Poll: Most voters say US infrastructure getting worse

Poll: Most voters say US infrastructure getting worse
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Nearly half of Americans believe the nation’s infrastructure has deteriorated over the last five years, according to a new poll from the Association of Equipment Manufacturers (AEM).


The survey of 2,000 registered voters found that 46 percent think the state of U.S. infrastructure has gotten worse and nearly 90 percent believe that roads, bridges and energy grids require extreme repairs.

The AEM is hoping that the poll, which was released Monday, will guide lawmakers and candidates as they craft their long-term visions for infrastructure.

“Americans across the political spectrum understand the dire state of U.S. infrastructure and believe that the federal government should do more to improve our infrastructure,” said Dennis Slater, president of the AEM. “Voters recognized that increased federal funding for assets such as roads, bridges, and inland waterways will have a positive impact on the economy, and they are looking to the federal government to repair and modernize.”

The country is projected to face a $1.4 trillion infrastructure investment gap in the next decade, according to the American Society of Civil Engineers.

Almost half of voters think the federal government is primarily responsible for footing the bill, and 70 percent say that more federal funding for the issue would help stimulate the economy, according to the survey.

The sentiment was shared across the political spectrum: 68 percent of Republicans, 70 percent of independents and 76 percent of Democrats say that the federal government should be making a greater effort to improve the nation’s overall infrastructure.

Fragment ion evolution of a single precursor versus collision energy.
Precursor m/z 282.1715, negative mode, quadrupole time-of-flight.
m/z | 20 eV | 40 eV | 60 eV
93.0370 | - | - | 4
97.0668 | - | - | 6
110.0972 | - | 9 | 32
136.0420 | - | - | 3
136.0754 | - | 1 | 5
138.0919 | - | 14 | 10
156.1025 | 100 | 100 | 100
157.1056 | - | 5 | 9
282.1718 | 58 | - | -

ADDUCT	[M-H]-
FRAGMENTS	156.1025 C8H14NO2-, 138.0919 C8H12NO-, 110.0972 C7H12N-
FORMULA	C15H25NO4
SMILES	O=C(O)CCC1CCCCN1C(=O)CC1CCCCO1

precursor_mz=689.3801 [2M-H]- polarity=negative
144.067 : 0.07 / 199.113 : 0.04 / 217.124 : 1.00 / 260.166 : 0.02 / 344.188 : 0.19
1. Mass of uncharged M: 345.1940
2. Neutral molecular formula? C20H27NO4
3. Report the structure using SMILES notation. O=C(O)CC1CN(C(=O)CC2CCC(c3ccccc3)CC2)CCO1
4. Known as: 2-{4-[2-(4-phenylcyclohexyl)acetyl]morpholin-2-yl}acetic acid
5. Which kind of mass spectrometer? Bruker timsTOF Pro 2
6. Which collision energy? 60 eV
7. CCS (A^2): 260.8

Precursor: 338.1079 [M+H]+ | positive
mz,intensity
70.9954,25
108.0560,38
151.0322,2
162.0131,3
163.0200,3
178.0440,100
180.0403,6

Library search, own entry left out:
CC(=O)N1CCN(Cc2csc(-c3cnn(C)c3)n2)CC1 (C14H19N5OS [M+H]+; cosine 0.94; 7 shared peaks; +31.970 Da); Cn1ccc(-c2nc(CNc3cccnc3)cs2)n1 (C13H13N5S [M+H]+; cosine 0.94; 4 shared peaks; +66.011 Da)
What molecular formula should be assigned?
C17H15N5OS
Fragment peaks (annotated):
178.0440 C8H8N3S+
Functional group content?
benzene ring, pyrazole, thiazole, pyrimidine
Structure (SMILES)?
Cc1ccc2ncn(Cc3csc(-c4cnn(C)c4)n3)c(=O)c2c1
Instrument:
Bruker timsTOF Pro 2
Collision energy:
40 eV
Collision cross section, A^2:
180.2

A majority of registered voters also feel that state and local governments should be doing more to help fix the nation’s deteriorating roads, bridges and transit systems, according to the AEM survey.

On the campaign trail, both major party presidential candidates have called for massive funding boosts for infrastructure, arguing that greater investments in the area would create more jobs and help the economy.

Coming up with long-term funding solutions for the issue has evaded Washington, and neither Republican nominee Donald TrumpDonald John TrumpSecret Service members who helped organize Pence Arizona trip test positive for COVID-19: report Trump administration planning pandemic office at the State Department: report Iran releases photo of damaged nuclear fuel production site: report MORE or Democratic rival Hillary ClintonHillary Diane Rodham ClintonCarville repeats prediction that Trump will drop out of race What's behind Trump's slump? Americans are exhausted, for one thing Trump campaign reserves air time in New Mexico MORE have laid out how they would pay for their plans.

“Both presidential nominees have voiced their strong support for infrastructure investment,” said Ron De Feo, chief executive officer of Kennametal and chairman of the AEM’s Infrastructure Vision 2050 initiative. “The specific ideas and proposals they offer over the next 90 days will be critically important, and voters should consider them carefully on Election Day.”